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Wednesday, August 30, 2006

Tiscali: Partner Pending?

There was an interesting comment at the weekend by the Tiscali CFO to an Italian newspaper where he said Tiscali was not ruling out seeking a partner.

The problem Tiscali have got is that they are short of cash and the German and Dutch ISP’s are not performing well. Of course, the UK is under the spotlight after the launch of not-so-free offers onto the market and the purchase of HomeChoice. The UK is especially important for Tiscali as it is the largest operation and contributes the majority of EBITDA – in Q1 2006 the UK contributed €15.7m out of a total group EBITDA of €29.2m.

In Sept 2006, Tiscali have to redeem an approx. €210m bond part of which will be repaid via new equity (approx. 7% issue of new shares) and partly through cash approx €130m. The cash element will be paid via an extension to a borrowing facility from a hedge fund. The total borrowing will be €220m at an incredible Euribor +8% (approx. 11%). Given that overall Tiscali is still burning cash, it will be extremely interesting to see how Tiscali gets out of its’ current cash squeeze.

It is in this context that I believe the decision by the owner of Homechoice to invest at the Tiscali UK level and not the Tiscali Group level should be seen. The majority owner of Homechoice was an ex-early Microsoft employee called Chris Larson who is probably sitting on big losses for his Homechoice investment having allegedly pumping in around £100m through the years. When he bought into Homechoice in 2001, he transferred the IPR to an offshore company which I suspect he still owns today with Tiscali having to pay a licence fee for the use of Video on Demand technology.

Tiscali itself is one of dotcom survivors having been formed by a Sardinian, Renato Soru who still has a significant 27.9% shareholding but has retired from the company to become the president of Sardinia. I suspect he will still exert significant influence on the company. In 2000, Tiscali meged with a scandal ridden Dutch based ISP called WorldOnline who happened to have €1.3bn of cash on its’ balance sheet and so became the original plan to build a pan-European network. In five years and after many years of wheeling and dealing the end result is no cash left, networks in the Italy, UK, Netherlands, Germany and Czech Republic and still burning cash.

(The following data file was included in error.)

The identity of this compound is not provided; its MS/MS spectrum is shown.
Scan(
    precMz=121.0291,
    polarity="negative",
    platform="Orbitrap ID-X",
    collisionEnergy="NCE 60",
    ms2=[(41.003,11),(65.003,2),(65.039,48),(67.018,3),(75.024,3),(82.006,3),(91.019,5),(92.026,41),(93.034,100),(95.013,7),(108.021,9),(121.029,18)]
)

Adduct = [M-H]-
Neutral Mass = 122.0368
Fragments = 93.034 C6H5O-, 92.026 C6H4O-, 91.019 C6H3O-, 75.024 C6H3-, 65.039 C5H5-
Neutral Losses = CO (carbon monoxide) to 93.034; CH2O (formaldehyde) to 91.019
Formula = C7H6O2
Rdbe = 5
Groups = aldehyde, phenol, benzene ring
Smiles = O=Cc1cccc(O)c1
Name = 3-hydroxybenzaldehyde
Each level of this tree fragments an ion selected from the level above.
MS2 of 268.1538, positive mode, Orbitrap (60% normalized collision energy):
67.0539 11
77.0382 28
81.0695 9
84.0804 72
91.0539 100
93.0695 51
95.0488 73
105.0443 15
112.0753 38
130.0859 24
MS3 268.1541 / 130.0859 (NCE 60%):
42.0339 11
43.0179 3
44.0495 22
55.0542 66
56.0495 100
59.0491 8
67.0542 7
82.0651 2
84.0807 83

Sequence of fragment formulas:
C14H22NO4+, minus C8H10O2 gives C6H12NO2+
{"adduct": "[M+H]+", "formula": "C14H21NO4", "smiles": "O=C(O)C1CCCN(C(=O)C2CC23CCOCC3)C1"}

Smaller shareholders in Tiscali include the Sandoz Foundation with 9%, who came along with the WorldOnline merger and are behind the Interoute Trans-European Fibre network and Kingfischer with 3% who can along with the French LibertySurf ISP purchase which has since been disposed of to pay past debts. The Sandoz board members resigned in May at the time of the agreement for the rearranged financing.

It is this context that I believe that Tiscali are struggling to find a suitable new partner for Mr Soru. Personally, I think Tiscali is lacking the financial firepower to compete in the new reality of the UK broadband market and will suffer from the lack of strategic direction from the Tiscali Group in the coming year. A cash strapped ISP will struggle to compete with BT, BSkyB, Orange and O2 who are prepared to sink many, many millions into the UK - £400m in the BSkyB case.